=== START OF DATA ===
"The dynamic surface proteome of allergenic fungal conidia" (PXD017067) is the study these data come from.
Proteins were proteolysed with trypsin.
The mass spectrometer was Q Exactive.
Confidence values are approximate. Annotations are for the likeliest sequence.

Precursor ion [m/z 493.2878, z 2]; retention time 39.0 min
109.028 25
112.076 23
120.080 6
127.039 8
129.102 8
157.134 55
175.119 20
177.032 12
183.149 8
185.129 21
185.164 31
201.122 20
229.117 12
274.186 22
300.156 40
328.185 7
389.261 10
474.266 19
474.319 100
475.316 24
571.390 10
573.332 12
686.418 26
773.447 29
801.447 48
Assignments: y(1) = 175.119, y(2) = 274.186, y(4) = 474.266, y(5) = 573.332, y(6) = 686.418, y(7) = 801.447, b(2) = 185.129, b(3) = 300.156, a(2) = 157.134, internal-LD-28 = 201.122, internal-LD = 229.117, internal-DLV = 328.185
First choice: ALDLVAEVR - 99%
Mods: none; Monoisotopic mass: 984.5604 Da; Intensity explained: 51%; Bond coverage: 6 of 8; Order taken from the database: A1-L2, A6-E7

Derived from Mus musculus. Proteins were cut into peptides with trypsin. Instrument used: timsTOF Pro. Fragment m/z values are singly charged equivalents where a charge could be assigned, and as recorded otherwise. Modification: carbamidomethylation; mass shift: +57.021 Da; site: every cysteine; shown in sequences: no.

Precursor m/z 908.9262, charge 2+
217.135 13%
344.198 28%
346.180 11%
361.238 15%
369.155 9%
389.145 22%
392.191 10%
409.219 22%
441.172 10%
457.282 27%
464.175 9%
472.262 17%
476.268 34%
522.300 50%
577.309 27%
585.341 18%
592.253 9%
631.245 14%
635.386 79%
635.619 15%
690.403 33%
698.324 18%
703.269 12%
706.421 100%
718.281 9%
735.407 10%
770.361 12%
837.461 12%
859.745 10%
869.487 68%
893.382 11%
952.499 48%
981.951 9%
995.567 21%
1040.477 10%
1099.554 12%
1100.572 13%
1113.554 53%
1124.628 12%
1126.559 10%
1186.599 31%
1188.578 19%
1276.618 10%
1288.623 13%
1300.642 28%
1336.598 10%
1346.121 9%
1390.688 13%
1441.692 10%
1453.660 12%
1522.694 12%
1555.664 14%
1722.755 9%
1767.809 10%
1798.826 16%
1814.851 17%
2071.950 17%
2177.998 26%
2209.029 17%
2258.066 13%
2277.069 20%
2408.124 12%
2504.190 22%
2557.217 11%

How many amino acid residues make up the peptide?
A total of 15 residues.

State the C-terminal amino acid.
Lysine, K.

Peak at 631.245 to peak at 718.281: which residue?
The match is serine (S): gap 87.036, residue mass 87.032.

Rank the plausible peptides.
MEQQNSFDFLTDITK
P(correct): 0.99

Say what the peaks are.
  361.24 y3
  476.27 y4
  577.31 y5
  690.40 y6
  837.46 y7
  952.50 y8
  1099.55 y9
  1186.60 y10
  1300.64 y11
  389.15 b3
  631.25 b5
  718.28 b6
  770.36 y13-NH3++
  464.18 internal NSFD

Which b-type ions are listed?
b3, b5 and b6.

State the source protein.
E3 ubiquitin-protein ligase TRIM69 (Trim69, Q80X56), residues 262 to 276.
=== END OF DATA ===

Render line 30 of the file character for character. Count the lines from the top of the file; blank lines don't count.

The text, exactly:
801.447 48